But Christianity brought with it great gifts. One of these was writing; and the benefits for early medieval kings were obvious in recording rights and law, in recording history, tradition, in communication, in administration. The literate clergy became an invaluable asset to support an effective ruler – and clergy quickly gathered around kings as a sort of mandarin class. And of course, Christianity contributed the same support of magic as did paganism in a sense; it’s no surprise that early tracts are full of the miraculous.

Christianity came with an organisation which went well beyond what the traditional religions had been able to offer; and through the diocesan and pastoral systems, offered kings an unrivalled ability to communicate with their people they’d simply never had before. These early church leaders were not shy – they knew very clearly how important was the relationship with secular rulers, and offered this support freely and without let. Pictish kings for example from the early 8th century actively promoted the idea of a unified Pictish state – the church was an integral and essential part of this. The church got plenty in return; not just conversion, but rights and lands and rights and security. It was a symbiotic relationship.

To some degree, this contributed to tensions within the church, between the monastic and the secular clergy. The monastics, the regular clergy, frequently despised the worldly nature of the Bishops; Admonan has Colomba mock a Bishop who uses a carriage and encloses cattle in his land. But however hard it was for the clergy to reconcile the worldly with the spiritual, the success of the church in large part depended on their ability to be part of both worlds; this is a challenge to this very day is it not? Such a question is probably over my pay grade I have to say, I am feeling a little scared, so I’ll move on. But this will be a feature of the politics of Scottish kingdoms as much as any other in Europe – hate it or loathe it, both Abbots and Bishops were part of the political world as well as the religious. They were powerful men.

This desire to promote a single state, led to the promotion of a single church, and explains why, in 715 the Pictish king Nechtan consciously rejected the Colomban family of the church and promoted the Roman practice; we’ll talk more when we get to Nechtan, but the point for here is just to illustrate how the unified philosophy and organisation the Christian church brought was a massively powerful tool in achieving their supremacy over the old religions.

Just as Pictish kings learned about how to harness the potential of Christianity to strengthen their kingship, so the church had an impact on the nature of kingship. One of the most significant was the way in which the church offered kings a special status that no one else could offer. Kings began not just to be a lord to their people, to control and regulate laws and customs – they began to acquire saintliness themselves. It’s for this reason that Aedan mac Gabrain was so keen to have Colomba ordain him as king. Admonan clearly recognised the importance of this, and invented an inauguration ritual based on old testament models. The church therefore became intimately involved in the inauguration of kings, and provided kings with legitimacy – a phenomenon that will be seen all over Europe.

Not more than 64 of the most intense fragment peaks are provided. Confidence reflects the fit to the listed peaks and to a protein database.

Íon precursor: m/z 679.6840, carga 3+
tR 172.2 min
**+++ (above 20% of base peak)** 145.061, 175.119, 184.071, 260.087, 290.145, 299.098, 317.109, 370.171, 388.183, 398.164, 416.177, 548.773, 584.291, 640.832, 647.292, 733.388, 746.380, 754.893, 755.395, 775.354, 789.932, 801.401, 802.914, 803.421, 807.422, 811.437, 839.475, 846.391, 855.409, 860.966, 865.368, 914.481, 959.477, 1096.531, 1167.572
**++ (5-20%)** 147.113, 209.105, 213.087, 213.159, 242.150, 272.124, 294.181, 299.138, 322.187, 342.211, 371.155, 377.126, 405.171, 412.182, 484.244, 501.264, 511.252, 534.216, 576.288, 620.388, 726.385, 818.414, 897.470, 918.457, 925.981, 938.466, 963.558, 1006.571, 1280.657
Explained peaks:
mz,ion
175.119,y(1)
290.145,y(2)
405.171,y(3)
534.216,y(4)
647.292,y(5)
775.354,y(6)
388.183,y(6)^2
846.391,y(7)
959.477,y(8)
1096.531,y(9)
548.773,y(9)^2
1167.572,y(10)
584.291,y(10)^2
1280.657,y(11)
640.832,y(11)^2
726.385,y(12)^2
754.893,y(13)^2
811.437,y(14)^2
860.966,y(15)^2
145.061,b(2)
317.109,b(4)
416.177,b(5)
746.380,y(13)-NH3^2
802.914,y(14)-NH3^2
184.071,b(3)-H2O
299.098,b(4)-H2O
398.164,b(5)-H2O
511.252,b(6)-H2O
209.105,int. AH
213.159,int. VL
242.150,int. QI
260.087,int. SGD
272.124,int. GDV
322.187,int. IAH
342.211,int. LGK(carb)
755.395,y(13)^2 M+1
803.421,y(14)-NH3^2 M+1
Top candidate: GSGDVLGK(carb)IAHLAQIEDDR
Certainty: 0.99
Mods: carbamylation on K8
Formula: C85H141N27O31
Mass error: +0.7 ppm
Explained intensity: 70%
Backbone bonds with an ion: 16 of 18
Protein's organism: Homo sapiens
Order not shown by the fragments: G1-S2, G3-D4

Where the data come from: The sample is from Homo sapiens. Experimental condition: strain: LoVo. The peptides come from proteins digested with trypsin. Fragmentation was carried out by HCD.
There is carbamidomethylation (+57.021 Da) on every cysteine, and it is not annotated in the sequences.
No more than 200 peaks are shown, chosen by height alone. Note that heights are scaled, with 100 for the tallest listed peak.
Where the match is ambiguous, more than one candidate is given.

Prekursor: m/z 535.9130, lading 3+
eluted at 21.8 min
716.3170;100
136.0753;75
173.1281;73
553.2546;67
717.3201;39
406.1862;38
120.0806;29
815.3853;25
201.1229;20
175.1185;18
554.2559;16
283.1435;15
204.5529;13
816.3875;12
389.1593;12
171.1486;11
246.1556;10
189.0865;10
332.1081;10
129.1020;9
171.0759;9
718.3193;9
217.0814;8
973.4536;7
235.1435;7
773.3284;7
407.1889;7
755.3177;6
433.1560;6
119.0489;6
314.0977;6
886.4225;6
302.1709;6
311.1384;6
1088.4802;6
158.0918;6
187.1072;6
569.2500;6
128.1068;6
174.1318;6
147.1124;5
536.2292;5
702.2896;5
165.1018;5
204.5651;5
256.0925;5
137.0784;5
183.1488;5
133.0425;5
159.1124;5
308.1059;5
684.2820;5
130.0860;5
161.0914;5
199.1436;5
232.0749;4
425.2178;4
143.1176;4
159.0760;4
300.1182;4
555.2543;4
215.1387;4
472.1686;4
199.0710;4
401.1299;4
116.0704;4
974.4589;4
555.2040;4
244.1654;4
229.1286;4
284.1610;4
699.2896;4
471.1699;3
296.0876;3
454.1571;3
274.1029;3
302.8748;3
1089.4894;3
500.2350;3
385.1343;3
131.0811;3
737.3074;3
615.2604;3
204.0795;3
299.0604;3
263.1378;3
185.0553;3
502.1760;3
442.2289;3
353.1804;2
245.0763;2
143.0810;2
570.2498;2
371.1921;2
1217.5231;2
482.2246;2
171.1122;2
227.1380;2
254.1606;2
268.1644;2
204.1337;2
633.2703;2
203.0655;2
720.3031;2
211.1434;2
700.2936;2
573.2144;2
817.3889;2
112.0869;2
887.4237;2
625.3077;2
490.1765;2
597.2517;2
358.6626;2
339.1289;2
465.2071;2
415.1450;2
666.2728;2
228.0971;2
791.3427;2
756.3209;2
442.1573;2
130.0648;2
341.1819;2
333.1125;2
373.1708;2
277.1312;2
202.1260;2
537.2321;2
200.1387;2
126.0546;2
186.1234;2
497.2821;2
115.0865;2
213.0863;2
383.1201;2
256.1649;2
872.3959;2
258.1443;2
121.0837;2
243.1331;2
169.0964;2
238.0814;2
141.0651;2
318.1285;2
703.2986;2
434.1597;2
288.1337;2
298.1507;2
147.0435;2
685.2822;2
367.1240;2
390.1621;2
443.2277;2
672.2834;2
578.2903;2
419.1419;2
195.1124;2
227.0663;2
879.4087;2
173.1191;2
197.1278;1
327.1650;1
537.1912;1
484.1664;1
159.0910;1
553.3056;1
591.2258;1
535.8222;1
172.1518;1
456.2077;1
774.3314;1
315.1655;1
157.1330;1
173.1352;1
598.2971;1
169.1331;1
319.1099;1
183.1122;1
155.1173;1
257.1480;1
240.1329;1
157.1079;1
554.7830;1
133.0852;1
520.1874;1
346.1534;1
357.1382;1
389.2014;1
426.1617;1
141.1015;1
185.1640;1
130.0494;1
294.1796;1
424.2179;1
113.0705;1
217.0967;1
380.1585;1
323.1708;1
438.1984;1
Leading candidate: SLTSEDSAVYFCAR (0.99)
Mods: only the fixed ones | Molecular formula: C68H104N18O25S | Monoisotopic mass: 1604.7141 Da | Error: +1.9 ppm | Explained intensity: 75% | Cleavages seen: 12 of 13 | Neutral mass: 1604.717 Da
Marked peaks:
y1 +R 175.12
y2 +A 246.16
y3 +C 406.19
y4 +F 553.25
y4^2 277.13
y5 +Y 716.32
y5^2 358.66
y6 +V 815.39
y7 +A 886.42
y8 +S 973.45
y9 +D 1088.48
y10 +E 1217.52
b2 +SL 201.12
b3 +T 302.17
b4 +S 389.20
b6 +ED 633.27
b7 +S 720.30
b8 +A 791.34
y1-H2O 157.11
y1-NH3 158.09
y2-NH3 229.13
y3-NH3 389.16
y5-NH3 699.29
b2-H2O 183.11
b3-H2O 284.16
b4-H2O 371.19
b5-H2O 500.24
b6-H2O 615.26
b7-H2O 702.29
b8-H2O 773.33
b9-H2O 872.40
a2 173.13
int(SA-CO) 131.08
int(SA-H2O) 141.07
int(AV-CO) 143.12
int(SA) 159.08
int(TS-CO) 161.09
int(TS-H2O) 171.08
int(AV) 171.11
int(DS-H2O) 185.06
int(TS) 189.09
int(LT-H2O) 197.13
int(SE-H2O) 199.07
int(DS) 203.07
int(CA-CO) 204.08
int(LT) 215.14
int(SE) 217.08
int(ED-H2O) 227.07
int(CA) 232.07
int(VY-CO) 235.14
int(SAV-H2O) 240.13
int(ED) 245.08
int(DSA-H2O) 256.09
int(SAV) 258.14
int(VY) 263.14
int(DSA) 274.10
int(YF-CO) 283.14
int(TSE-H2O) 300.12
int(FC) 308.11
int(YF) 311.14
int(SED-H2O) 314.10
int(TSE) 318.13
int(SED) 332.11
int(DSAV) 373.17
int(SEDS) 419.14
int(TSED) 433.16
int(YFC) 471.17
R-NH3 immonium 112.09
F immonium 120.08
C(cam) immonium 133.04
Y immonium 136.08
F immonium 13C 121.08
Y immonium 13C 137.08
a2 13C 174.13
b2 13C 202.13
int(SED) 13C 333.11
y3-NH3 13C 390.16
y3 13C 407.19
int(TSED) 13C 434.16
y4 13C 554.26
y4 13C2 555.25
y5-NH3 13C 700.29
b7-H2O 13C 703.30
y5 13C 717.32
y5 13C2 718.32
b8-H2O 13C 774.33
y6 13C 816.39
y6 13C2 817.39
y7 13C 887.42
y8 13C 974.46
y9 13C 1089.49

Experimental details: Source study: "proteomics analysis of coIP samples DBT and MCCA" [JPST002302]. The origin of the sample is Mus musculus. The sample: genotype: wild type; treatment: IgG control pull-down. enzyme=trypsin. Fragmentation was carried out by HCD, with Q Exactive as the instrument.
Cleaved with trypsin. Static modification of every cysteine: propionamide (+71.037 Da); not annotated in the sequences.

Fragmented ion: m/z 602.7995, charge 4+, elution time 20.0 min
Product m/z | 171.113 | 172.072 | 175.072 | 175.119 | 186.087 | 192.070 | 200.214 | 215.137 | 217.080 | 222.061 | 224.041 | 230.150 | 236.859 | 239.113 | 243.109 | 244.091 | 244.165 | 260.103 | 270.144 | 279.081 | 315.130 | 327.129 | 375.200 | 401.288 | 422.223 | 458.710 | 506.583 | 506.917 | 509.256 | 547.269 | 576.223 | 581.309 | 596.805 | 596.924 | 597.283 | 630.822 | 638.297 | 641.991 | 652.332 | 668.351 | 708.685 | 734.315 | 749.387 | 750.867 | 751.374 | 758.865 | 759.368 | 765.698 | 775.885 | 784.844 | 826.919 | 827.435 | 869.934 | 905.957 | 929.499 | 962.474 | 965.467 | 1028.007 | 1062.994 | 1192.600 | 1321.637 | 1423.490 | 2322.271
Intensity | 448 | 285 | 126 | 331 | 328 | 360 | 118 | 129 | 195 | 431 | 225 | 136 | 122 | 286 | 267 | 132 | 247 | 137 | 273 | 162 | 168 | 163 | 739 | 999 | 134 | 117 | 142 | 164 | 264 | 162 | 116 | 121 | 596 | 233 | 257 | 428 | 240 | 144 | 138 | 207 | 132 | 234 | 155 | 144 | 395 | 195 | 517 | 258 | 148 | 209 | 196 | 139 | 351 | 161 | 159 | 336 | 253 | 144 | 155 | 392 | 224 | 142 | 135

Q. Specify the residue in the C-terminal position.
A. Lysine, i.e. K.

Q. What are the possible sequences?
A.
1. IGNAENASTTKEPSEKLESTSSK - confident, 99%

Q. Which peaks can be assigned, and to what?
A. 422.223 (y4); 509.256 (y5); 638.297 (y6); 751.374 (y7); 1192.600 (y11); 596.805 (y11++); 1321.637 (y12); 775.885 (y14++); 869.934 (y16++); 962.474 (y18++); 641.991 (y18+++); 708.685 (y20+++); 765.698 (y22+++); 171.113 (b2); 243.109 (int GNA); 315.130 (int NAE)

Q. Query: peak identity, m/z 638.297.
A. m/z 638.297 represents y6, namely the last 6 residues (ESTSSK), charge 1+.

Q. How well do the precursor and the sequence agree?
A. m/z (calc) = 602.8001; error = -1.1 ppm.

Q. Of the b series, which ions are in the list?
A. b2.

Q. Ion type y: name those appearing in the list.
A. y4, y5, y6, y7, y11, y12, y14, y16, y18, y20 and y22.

It is easy to be cynical about this, and see this purely as a matter for power and the destruction of the old religions. I get told off a bit for being too negative about the church, and to this I plead guilty and will reform. Point one is to remind everyone just how deeply the vast majority of churchmen and indeed their congregations believed in the messages they were giving; no doubt here were the cynical about, but the proportion was in all likelihood vanishingly small. But it is also impossible to imagine a secular ruler attempting, and succeeding, at what Adomnan managed – to get 90 secular leaders of Picyland, Dal Riata and Ireland to agree to his Law of Innocents. Adomnan had a vision of kingship more committed to the protection of its people, with a role to moderate the savagery of warfare. The law of inncoents protected women, children and monks in times of war:

Women may not be killed by a man in any way, neither by slaughter or by any other death, not by poison nor in water, nor fire, nor by any beast, nor in a pit, nor by dogs, but shall die in their own lawful bed

Now, the fact that this is a law in medieval time probably more notable for its transgression than observance, should not belittle the level of Adomnan’s achievement in articulating the concept, and of having at least theoretical agreement by rulers.

So there we go; I have skipped ahead in chronology a wee bit, so in the next HoS episode we’ll return to the narrative to the point where we can to some extent at least begin to talk about the political story in the 6th century, with Aedan Mac Gabrain. However, that may be a few weeks away, since I am conscious of the need not to forget the History of England. So next time we’ll be having a history of the Tournament, with a focus on England. Until then, have a hoot.